it was all too much (but not for my husband)

Thursday, February 21, 2013

It doesn't matter why I told my students this bit of personal whatever on Tuesday, but when I said "I just started taking pottery lessons," they laughed.

Out loud.

It's probably because I don't have the natural grace of an artist, or the excellently good ideas, or maybe the time. But they laughed, one louder than the rest, and there I was, in the pottery studio this morning, wishing that I could laugh, too.

I only wanted to cry. We were to combine three techniques—the slab, the pinch pot, the coil—and make something wonderful. To my left—my artist husband, who has been designing three-dimensional things since the day he was born. To my right—my award-winning pottery teacher. In between—my clay and me.

Please understand that to get to the pottery studio I have to rise at four AM at least, get a half day's worth of corporate work in, write back to my beautiful memoir students, send a note to my fellowship student, read some of the books I've promised to read, start grading papers, exercise so I'm allowed to eat a cookie, set up the piles that will greet me upon my return. Oh, and wash my hair.

So I arrive at the studio out of breath. I arrive with all kinds of hopes for yoga calm. Breathe, I tell myself. Enjoy this. My husband at once begins his work on his already-signature slab columns that elicit all kinds of fabulous awe from the other women there. Bernadette, my instructor, is, of course, patiently building beautiful things. And I'm standing there with my pile of clay, trying to throw the air out of the slabs, roll the weight to an even thin, decorate decorously, slip and shine. (For you clay folk, I do know that the term is slip and score. At least I know the terms but, as a writer, I choose to bend them.)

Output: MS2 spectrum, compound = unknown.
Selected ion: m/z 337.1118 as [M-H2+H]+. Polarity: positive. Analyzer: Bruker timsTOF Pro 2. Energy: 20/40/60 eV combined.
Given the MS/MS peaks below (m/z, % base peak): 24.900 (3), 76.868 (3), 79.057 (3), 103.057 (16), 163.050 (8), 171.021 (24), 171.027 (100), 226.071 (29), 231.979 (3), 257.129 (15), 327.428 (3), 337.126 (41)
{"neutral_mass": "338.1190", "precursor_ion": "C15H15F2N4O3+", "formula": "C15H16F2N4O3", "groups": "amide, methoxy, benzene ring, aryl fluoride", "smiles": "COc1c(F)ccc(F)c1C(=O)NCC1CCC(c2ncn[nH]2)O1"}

My work was not working. My work became, as a reality TV show mother said famously last week, "a monstrosity of evil." Clay can be very kind, and clay can be very cruel. My clay was cruel to me.

I just kept thinking about all I should be doing at home. I just kept asking myself, Do I have to be good at this? Is this a requirement? Can I sleep under the table? Can I walk home? Somebody let me walk home.

But I stayed. I stayed until the end because Bernadette is too sweet to let me decide to leave and because my husband was having a ball. (Of course you're having a ball, I told him later. You're an artist! And you slept until seven! And you are not freaked out. You never freak out. Why can't you sometimes freak out? For in truth, my talented husband is also enviably calm.)

Here's the lesson that I learned today.

You can fail, and your life will go on.


Serena said...

You are so hard on yourself. You should just let the clay move through your fingers and empty that full mind of yours...just be. That's my advice...though I'm not one to take that

Elizabeth Mosier said...

Are you going to the Mud Room? I just dropped a friend off there last week.

It's good to do things we're not good at! :)

Melissa Sarno said...

Oh my gosh, Beth. I'm sorry but I have to laugh (Can I sleep under the table? Can I walk home?) Sometimes I think we are the same person. (Picture me in a dance class, everyone patting Tyler on the head telling him how adorable he is, what a fast learner, while I'm sitting in front of a mirror sulking for 20 minutes practicing 'proper posture')